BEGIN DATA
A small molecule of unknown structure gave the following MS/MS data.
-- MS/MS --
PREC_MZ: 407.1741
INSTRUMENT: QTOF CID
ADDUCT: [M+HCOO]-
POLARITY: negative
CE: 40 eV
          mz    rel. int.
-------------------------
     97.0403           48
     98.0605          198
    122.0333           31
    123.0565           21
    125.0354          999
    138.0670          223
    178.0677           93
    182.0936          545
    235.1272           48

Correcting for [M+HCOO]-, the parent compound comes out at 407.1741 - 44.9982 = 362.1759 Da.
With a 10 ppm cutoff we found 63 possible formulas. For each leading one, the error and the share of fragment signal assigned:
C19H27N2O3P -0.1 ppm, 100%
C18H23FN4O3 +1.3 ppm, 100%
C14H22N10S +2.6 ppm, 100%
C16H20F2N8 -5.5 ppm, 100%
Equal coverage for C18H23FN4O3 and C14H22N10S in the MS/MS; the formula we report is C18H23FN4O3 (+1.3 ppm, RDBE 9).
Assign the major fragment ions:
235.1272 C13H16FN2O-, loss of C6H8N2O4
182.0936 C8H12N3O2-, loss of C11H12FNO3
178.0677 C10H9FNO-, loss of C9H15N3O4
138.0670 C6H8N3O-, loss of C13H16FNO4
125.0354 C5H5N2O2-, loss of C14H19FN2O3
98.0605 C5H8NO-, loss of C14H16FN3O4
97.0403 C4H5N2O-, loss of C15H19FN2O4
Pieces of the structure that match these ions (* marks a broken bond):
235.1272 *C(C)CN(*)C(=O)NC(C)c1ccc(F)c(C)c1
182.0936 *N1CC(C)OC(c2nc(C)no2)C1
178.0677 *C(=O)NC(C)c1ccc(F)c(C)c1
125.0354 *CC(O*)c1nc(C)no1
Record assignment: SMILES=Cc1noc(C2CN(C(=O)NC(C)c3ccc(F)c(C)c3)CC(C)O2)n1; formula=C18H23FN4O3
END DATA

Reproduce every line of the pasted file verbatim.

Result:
A small molecule of unknown structure gave the following MS/MS data.
-- MS/MS --
PREC_MZ: 407.1741
INSTRUMENT: QTOF CID
ADDUCT: [M+HCOO]-
POLARITY: negative
CE: 40 eV
          mz    rel. int.
-------------------------
     97.0403           48
     98.0605          198
    122.0333           31
    123.0565           21
    125.0354          999
    138.0670          223
    178.0677           93
    182.0936          545
    235.1272           48

Correcting for [M+HCOO]-, the parent compound comes out at 407.1741 - 44.9982 = 362.1759 Da.
With a 10 ppm cutoff we found 63 possible formulas. For each leading one, the error and the share of fragment signal assigned:
C19H27N2O3P -0.1 ppm, 100%
C18H23FN4O3 +1.3 ppm, 100%
C14H22N10S +2.6 ppm, 100%
C16H20F2N8 -5.5 ppm, 100%
Equal coverage for C18H23FN4O3 and C14H22N10S in the MS/MS; the formula we report is C18H23FN4O3 (+1.3 ppm, RDBE 9).
Assign the major fragment ions:
235.1272 C13H16FN2O-, loss of C6H8N2O4
182.0936 C8H12N3O2-, loss of C11H12FNO3
178.0677 C10H9FNO-, loss of C9H15N3O4
138.0670 C6H8N3O-, loss of C13H16FNO4
125.0354 C5H5N2O2-, loss of C14H19FN2O3
98.0605 C5H8NO-, loss of C14H16FN3O4
97.0403 C4H5N2O-, loss of C15H19FN2O4
Pieces of the structure that match these ions (* marks a broken bond):
235.1272 *C(C)CN(*)C(=O)NC(C)c1ccc(F)c(C)c1
182.0936 *N1CC(C)OC(c2nc(C)no2)C1
178.0677 *C(=O)NC(C)c1ccc(F)c(C)c1
125.0354 *CC(O*)c1nc(C)no1
Record assignment: SMILES=Cc1noc(C2CN(C(=O)NC(C)c3ccc(F)c(C)c3)CC(C)O2)n1; formula=C18H23FN4O3